Can Governments Nurture Young Growing Firms? Qualitative Evidence from A Three Nation Study
Jonathan D. Levie
University of London
London Business School
Sussex Place, Regent's Park
London, NW1 45A, ENGLAND
A model of the effect of government nurturing policies on early corporate growth is presented and qualitative evidence for the model is outlined. This qualitative research complements quantitative research presented at the previous Babson entrepreneurship research conference. The data from both papers are combined.
In a refinement of the "pattern matching" technique suggested by Campbell (1975), the paper analyses six longitudinal case studies of potential and actual young growing firms, tow each from Denmark, Ireland, and Scotland. Five criteria of corroboration (drawn from the literature) are used to test four propositions deduced from general evolutionary theory and bureaucracy theory.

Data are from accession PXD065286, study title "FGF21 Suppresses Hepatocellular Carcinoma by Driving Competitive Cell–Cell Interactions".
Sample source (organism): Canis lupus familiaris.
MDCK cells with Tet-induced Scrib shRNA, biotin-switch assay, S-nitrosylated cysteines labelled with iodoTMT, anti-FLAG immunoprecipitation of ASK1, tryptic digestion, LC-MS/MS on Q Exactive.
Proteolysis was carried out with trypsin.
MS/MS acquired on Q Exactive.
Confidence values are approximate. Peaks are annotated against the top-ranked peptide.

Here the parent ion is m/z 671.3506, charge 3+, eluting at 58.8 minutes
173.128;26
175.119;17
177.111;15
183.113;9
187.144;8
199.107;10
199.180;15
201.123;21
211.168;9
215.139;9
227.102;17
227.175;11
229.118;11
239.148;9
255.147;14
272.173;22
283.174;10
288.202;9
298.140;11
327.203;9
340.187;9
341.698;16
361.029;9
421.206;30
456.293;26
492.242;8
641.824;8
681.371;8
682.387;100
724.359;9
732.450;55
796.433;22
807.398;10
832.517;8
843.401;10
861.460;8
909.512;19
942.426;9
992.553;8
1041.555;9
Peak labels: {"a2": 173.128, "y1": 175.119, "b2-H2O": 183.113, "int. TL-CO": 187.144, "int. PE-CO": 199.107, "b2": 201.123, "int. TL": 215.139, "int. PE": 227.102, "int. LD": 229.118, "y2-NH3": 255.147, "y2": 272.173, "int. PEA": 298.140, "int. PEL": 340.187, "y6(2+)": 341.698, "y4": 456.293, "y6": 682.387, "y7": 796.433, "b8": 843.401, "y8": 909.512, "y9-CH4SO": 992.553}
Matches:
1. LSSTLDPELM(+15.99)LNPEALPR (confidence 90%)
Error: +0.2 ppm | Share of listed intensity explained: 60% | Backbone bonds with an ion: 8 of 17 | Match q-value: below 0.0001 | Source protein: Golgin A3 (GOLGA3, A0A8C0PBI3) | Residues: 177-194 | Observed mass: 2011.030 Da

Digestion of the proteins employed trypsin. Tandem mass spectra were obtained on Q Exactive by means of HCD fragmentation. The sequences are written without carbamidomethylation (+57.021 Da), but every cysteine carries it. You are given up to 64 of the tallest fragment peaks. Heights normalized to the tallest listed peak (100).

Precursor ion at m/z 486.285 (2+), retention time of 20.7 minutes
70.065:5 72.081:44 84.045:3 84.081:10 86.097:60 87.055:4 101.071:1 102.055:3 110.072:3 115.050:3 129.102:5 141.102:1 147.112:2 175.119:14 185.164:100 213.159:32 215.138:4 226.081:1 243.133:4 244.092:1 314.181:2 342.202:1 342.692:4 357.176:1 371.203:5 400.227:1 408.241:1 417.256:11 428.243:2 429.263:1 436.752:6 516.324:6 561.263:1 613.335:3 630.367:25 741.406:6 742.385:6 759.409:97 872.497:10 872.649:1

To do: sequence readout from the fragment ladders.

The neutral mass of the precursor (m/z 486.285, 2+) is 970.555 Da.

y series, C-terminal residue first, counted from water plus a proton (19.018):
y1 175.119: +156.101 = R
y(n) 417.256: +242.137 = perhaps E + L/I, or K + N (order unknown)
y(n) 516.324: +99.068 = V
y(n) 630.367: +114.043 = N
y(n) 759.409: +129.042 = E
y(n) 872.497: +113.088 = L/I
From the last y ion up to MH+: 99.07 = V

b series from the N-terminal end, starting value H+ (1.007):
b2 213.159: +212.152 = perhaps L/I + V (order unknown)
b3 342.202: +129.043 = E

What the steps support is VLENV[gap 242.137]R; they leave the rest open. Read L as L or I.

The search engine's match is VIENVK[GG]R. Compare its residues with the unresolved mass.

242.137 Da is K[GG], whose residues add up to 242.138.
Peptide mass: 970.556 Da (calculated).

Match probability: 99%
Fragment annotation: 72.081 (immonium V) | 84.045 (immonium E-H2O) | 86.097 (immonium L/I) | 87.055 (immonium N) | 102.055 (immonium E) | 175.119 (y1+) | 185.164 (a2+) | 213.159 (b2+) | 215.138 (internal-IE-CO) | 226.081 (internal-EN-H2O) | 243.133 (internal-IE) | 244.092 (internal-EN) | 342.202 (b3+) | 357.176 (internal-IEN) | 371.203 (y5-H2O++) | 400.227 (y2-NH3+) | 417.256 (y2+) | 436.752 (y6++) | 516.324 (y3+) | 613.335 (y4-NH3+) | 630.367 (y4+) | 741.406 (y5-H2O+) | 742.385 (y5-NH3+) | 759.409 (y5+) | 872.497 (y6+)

The cases suggest that the process of selective nurturing (i.e. "picking winners") has unintended negative effects on the process of early corporate growth and that a concentrate delivery system exacerbates these negative effects. General nurturing (i.e. skills and information flow enhancement) however has positive effects.
Implications Entrepreneurs and public policymakers should be aware of the possible down-side of becoming a picked winner. The emphasis of public policy should be on general nurturing rather than selective nurturing.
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